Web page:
Automation can power personalization, but it can also be a marketer’s worst enemy. Too often, consumers are getting served ads that make them pause — how did they know THIS about me? — freezing their shopping journey instead of inspiring them to purchase. Heading into the 2020s, it’s time for the industry to clearly define what the right level of personalization is.
Brands should follow a simple rule when setting up marketing automation: make sure consumers can reasonably connect the dots on why they are getting the personalized experience. Oh yeah, I liked Black & Decker’s Instagram ad or Googled “toolkits” the other day. That’s why I’m seeing that ad now — makes sense.
Conversely, no one appreciates it when brands sneak up on them about a shopping need that they thought was still private information. It’s been almost eight years since The New York Times uncovered a retailer accidentally disclosing pregnancies to family members before the mothers-to-be even had a chance to share the news. That example is extreme, but we’ve all experienced first-hand a targeted ad that seemed far more invasive than typical remarketing after a Google search.
People don’t want to wonder if they got an Instagram promotion based on a personal email or text exchange they were having with a friend. It’s part of the reason why 96% of consumers don’t trust ads. And, after all, only 17% of people are willing to describe the online tracking they’ve experienced as “ethical,” even though seven in 10 of them want personalized ads.
Our industry still faces a personalization paradox in which shoppers want relevance and privacy at the same time. That paradox underscores the difficulty of building trust via digital channels. It contributes to why 61% of mobile consumers pick up the phone and call brands when they are ready to purchase, and 52% of consumers feel frustrated if communicating with a human rep is not an option. One-to-one conversations establish trust, and part of the beauty of marketing automation is the ability to take action on data gleaned from inbound calls to businesses. In 2020, there’s an opportunity for brands to go much further than retargeting and translate data into a more human experience.
Let consumers invite the interaction
To balance the competing needs for relevance and privacy, marketers should aim to make consumers feel like they opened the door to an interaction. From there, brands can provide a high-quality, customized journey that builds credibility.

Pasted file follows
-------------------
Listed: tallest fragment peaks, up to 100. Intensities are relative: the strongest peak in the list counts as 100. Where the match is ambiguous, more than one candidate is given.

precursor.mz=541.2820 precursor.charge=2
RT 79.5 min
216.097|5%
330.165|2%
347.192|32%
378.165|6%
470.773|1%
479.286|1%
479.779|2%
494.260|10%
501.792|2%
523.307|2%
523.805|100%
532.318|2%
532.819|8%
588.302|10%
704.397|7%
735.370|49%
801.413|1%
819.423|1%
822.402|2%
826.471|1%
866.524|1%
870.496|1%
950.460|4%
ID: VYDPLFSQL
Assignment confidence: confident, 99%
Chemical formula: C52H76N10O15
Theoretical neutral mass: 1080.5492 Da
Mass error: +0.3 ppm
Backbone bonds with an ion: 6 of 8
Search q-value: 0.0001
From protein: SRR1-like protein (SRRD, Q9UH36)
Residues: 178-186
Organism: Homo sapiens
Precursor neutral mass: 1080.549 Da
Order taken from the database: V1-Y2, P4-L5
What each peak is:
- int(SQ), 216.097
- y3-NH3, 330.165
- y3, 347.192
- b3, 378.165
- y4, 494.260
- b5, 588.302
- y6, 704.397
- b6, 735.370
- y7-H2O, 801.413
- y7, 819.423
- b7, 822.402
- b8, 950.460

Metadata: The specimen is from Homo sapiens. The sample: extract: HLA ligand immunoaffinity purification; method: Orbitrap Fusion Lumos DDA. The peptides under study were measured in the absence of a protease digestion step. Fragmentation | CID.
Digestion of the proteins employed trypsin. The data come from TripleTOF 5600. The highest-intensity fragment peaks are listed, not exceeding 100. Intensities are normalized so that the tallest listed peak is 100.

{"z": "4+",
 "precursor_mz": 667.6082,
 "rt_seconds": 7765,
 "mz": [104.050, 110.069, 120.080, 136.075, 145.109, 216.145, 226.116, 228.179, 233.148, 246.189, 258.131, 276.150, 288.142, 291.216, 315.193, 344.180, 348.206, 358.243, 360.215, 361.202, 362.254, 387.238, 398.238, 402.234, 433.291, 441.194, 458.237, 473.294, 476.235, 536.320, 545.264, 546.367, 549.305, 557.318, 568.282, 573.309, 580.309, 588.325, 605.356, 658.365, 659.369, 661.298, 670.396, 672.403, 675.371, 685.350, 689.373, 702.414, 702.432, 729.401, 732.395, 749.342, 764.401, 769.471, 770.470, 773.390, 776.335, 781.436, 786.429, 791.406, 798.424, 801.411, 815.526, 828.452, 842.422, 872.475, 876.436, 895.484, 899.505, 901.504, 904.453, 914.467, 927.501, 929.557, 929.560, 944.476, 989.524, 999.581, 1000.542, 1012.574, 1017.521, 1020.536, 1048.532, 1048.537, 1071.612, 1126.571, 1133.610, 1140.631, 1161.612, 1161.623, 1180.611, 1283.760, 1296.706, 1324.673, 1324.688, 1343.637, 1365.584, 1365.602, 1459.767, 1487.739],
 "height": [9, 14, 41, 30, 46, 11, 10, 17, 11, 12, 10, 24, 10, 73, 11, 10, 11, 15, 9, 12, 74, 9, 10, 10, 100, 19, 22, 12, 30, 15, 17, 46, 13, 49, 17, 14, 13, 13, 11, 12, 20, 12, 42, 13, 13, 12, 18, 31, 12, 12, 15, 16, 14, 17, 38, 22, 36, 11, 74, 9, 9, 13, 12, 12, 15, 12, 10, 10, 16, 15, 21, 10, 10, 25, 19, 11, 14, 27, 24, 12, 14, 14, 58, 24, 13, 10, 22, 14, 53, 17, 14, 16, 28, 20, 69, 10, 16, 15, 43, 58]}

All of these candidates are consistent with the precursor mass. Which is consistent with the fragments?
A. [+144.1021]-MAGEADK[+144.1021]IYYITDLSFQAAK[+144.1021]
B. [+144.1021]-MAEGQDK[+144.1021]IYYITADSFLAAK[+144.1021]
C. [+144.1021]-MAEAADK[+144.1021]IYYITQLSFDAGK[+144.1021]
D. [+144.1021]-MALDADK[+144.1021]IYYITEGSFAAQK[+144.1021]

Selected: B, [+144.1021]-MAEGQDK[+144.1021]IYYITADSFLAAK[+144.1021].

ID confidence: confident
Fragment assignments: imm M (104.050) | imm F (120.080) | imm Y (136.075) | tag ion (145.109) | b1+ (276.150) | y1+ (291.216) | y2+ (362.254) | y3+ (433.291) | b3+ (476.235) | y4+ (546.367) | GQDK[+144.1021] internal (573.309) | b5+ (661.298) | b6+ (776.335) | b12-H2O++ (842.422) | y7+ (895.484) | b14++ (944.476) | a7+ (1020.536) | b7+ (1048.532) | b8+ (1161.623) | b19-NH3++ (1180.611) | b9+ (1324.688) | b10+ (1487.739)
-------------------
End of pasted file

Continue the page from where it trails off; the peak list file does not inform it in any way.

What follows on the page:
There are inspiring uses cases. For instance, Sephora employs expert staff who help shoppers choose the perfect products and provide personalized skin consultations. It also has a “Color IQ” program where customers scan their skin to help them choose the right shade of makeup for their complexion. When shoppers log in to their Sephora account and browse online, they can easily see the products that are a fit. Sephora also sends emails encouraging customers to shop their Color IQ matches.
Such cutting-edge personalization needs to happen across channels. For instance, inbound conversations are always initiated by the customer. So if brands aren’t using this offline data to create better online customer experiences, it’s a missed opportunity. And artificial intelligence is helping make conversational and web data more actionable all of the time, as marketers continue to try to close in on 1:1 relationships at scale.
Finding the sweet spot
AI’s advances should help marketers’ achieve the right level of personalization, and campaigns are becoming more probabilistic and less based on broad rules. Digital marketers are evolving from segmentation like “men who buy hiking boots once a year” to much more granular personalization that looks more like “Seahawks fans who like to hike, drink light beer and prefer text messaging as a communications channel.” Also, Deloitte found that customers are willing to spend 20% more on products if the experience is personalized.
And while Sephora offers a great instance of a brand that mixes data with human interaction, Spotify is about the best example of end-to-end automated personalization. Its data-powered recommendation engine helps listeners unearth tracks based on their shown musical interests. It curates the tunes they already like into playlists and uses AI to recommend other tracks based on the time of year, time of day and trending songs and genres. Its personalized “Decade in Review” is one of the most compelling examples of personalized marketing — and shareable content — to come out of 2019.
In the 2020s, marketing strategies must be driven not just by personalization at scale but also by finding that sweet spot of relevancy where your customers react with oh yeah instead of stop following me.
Laura Schierbel is director of content marketing and communications at Invoca. Previously, she held positions at Oracle, Responsys and Hill & Knowlton, where she honed her skills in all things PR, content and social media.